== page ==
It’s easy to be happy when everything is going well. Easy to be kind when life is at its best. To be calm in the quiet. But what do we do when it isn’t that way? Who are we when life gets hard? This is the real test, I suppose. I want to be better, in all times. I think maybe we all could do a little better in this daily chaos. So today, let’s be gentle with our past. Gentle with our present. Gentle with each other.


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Trust in your own length.

I wish I had the same patience with myself as I do with a block of wood.

I searched my woodpile for wood that could be made into a frame for my newest painting. First, I had to find enough length. I did. Two pieces that could be cut into four. Imperfections everywhere, but the length was there. So I began sanding. And sanding. Ending each day covered in dust, filled with the scent of possibility. I filled previous nail holes with putty. And sanded again. I will continue this process for days. I trust in it.

I asked my grandpa when I was about six or seven — (I calculate my age in the length of my steps compared to his) — “…but who tells you what to do?” We were walking back to his tractor in the field. I was always amazed that he could fix anything. The tractor. The mower. The combine. Whatever it was. He made the walk to the garage, or the barn, found the right tool and fixed it. I was fascinated. And it wasn’t just that. How did he know when to plant? Where? When to harvest? What to do every day? “I’ve made this walk before,” he said.

I’m not sure I understood the answer, but I knew enough to try to keep up. 

I suppose nobody can really tell you how to make the journey. You have to put in the steps. Believe in them. Trust in your own length. It’s difficult for sure. But I see myself making the journey with a piece of wood. It’s just a small journey, I know, but it gives me patience. It offers me faith. And I take another walk, each time a little less afraid. A little more forgiving. 

Somedays, it may feel like you are being asked to do the impossible. Be patient with yourself…kind. Believe. You’ve made this walk before.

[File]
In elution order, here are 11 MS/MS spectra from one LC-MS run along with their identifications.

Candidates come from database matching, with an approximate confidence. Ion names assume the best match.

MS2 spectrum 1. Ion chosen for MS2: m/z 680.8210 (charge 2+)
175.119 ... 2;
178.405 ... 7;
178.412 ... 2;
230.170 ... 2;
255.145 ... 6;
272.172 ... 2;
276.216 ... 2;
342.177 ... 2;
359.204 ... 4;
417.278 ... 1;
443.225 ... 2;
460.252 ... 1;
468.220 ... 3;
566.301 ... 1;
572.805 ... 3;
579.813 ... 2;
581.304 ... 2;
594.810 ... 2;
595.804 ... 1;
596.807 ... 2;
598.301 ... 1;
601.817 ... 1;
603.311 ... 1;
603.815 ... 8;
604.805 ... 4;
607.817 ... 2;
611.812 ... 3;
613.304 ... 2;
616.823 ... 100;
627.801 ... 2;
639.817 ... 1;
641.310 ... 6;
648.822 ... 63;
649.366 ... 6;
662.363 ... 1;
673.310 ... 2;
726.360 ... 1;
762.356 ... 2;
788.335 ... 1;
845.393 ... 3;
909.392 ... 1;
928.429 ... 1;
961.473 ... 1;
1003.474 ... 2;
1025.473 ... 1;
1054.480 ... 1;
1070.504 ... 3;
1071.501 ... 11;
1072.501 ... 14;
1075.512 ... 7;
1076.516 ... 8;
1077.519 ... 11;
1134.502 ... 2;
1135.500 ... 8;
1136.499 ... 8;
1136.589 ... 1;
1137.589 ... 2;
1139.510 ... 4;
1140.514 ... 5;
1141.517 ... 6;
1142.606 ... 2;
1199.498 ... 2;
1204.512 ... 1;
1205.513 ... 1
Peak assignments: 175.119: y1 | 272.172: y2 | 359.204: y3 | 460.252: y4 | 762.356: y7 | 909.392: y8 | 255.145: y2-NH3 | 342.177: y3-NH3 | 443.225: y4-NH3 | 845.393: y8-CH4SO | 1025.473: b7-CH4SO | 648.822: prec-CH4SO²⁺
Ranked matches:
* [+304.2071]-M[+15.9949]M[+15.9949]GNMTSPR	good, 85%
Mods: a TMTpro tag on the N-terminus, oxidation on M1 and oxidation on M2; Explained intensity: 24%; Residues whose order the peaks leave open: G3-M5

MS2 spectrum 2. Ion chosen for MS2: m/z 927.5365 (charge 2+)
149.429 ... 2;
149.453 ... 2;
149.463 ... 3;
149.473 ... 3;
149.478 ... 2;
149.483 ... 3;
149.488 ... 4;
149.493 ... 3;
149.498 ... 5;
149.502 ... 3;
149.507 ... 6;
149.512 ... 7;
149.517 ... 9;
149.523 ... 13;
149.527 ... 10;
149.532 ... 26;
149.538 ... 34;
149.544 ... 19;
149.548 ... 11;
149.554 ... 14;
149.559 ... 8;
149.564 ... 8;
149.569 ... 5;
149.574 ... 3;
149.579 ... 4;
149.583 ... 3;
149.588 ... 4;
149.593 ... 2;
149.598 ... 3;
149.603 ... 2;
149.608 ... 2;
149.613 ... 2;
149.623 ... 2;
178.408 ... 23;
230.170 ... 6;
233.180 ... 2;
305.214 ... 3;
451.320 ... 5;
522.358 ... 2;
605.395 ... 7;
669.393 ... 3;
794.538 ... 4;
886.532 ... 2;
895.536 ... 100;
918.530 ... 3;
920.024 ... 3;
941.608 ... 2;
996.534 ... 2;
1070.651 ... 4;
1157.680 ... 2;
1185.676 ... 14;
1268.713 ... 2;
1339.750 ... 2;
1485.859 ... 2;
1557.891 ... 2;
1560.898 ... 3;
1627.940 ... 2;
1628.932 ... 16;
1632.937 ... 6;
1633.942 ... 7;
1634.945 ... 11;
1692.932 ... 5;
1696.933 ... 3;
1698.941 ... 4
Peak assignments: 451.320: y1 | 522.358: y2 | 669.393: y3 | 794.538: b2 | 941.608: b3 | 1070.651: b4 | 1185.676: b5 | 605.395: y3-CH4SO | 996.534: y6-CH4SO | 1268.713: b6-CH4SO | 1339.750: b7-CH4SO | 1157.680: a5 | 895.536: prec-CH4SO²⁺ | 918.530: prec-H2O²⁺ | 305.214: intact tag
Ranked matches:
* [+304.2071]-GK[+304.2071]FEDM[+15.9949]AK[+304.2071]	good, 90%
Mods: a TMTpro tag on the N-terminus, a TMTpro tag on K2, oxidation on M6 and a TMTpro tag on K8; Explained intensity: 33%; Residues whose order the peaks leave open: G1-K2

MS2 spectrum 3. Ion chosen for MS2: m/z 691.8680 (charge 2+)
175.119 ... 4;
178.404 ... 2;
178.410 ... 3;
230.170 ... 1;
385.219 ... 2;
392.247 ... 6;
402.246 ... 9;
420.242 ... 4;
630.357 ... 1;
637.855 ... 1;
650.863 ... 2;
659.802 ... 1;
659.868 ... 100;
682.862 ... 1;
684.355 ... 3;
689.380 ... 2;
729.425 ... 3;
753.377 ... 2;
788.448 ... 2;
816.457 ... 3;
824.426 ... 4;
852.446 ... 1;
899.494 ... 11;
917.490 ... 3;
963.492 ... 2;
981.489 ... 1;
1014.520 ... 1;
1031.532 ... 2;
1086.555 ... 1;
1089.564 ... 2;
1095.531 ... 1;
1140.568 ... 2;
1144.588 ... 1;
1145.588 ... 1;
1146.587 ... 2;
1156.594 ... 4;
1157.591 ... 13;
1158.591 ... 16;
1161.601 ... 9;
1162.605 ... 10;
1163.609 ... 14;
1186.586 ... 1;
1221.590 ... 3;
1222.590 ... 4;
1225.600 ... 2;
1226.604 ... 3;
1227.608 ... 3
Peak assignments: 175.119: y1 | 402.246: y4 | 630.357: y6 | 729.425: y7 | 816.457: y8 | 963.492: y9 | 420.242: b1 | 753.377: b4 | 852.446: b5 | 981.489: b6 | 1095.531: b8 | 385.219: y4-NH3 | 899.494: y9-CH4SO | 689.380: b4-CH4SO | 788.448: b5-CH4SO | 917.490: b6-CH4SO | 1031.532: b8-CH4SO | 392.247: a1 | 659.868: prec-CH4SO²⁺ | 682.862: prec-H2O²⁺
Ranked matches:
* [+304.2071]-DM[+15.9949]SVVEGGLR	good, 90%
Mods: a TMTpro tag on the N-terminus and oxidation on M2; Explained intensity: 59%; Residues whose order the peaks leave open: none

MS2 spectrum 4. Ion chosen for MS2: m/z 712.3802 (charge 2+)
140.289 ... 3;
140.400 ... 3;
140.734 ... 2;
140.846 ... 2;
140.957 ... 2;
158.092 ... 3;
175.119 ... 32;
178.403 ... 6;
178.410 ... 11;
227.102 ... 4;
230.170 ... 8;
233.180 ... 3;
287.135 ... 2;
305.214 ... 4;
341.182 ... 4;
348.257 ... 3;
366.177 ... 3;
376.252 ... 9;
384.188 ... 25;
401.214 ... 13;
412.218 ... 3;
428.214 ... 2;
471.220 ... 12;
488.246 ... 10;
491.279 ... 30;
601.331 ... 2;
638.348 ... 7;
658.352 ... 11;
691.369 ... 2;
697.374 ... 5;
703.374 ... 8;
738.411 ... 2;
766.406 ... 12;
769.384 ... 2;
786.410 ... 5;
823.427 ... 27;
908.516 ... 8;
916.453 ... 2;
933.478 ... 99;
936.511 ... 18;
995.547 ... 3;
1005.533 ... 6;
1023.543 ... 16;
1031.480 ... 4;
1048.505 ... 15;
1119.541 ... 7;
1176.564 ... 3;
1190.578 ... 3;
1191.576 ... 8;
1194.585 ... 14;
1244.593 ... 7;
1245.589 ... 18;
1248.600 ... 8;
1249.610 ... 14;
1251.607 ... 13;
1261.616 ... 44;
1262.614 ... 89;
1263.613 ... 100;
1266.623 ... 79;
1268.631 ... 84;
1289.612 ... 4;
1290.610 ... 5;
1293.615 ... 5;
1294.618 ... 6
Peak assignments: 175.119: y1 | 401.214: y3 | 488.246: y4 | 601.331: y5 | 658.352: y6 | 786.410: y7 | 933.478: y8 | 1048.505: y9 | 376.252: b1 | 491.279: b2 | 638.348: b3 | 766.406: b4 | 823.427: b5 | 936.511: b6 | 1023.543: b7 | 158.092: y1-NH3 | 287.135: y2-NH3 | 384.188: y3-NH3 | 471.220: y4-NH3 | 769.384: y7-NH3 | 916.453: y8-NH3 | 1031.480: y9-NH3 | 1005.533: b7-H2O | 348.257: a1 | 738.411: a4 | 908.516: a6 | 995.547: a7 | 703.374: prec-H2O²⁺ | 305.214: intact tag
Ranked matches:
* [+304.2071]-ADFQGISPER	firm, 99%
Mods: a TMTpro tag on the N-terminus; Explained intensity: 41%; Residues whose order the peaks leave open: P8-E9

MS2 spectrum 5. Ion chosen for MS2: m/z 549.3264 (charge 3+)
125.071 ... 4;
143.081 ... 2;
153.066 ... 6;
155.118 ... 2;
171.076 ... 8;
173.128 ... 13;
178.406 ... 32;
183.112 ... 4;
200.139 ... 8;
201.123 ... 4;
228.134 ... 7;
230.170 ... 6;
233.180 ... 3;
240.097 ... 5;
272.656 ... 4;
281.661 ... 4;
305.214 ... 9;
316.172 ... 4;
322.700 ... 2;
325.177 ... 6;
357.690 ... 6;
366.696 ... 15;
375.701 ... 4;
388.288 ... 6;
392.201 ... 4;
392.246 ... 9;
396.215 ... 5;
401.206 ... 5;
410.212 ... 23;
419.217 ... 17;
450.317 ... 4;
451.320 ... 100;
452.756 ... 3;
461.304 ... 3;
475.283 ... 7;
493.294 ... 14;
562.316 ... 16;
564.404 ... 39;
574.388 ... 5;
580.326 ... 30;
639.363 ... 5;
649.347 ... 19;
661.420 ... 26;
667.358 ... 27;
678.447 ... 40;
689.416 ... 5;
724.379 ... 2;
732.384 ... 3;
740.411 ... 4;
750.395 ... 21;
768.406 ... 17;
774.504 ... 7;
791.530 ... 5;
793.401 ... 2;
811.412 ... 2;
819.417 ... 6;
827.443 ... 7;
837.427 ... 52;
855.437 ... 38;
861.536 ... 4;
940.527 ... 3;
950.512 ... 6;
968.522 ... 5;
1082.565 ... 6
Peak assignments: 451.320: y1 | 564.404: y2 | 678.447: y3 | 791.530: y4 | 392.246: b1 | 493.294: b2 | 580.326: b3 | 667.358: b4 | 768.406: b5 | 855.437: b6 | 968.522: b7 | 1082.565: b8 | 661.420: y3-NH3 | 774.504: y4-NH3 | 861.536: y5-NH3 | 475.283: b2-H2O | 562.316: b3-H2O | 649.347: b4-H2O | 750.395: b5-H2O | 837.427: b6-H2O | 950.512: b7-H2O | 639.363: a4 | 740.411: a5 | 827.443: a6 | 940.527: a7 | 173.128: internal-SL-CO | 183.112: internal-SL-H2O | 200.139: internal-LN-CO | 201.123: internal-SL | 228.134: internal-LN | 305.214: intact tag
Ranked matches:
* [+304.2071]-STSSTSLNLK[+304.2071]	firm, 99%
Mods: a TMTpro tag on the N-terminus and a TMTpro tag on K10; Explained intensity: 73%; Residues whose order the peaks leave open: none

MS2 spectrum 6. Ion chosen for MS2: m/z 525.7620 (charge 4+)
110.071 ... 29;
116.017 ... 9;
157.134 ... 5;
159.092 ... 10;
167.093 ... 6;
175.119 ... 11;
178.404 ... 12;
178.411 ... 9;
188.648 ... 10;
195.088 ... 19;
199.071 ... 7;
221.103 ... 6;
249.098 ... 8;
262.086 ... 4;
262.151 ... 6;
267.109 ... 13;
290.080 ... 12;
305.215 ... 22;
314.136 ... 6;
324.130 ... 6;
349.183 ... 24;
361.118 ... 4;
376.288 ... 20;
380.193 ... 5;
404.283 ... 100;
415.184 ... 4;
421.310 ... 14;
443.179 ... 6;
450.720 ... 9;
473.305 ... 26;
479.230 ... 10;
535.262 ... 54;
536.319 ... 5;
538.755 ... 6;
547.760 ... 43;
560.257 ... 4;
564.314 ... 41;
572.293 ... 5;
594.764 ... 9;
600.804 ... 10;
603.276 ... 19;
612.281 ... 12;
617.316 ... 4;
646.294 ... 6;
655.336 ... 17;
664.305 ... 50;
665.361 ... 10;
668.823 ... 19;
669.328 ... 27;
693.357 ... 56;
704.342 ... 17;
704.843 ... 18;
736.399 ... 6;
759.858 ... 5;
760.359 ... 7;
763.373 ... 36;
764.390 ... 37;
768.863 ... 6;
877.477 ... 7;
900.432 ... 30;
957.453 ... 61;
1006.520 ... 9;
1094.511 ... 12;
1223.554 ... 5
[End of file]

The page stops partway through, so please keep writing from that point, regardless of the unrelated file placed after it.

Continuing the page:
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A soft touch.

The dentist told me that I’m brushing my teeth too hard. That was humbling. You’d think after brushing my teeth this long, I would know how to do it. “Doucement,” she said. (Meaning gently.)

When they say it never rains here, it’s not like the song…we live in one of the sunniest parts of the world. It’s in my nature not to waste it. While the sun is shining I think, “I can do this, and this, and don’t forget… keep going…” And I like it. I enjoy it. I need it. But once in a while, it’s in my best interest to just slow down a little. The universe, being much more wise, saw that maybe it was time for me to be calm. But it took a darkening of the skies, and a few loud rumbles to make it happen.

I turned on my desk lamp. Opened my sketchbook. Took out the colored pencils. Rolled them through my fingers. I like the sound of the wood clinking with possibility. I sketched out a bird. Slowly. Colored in it’s wings. Feathers. Found a pastel stick to create the white areas. Pastels require the softest of touch. Doucement. And there was my bird. My gentle, little, rainy day bird.

Sometimes we are hardest on ourselves. Impatient. Unforgiving. And we need a little reminder to be gentle. Take this bird to be just that. And be kind today — to yourself. Hold the pastel of your heart softly, without judgement, and know that it’s not wasteful to be still. It’s healthy, necessary. Doucement, my friends…Doucement.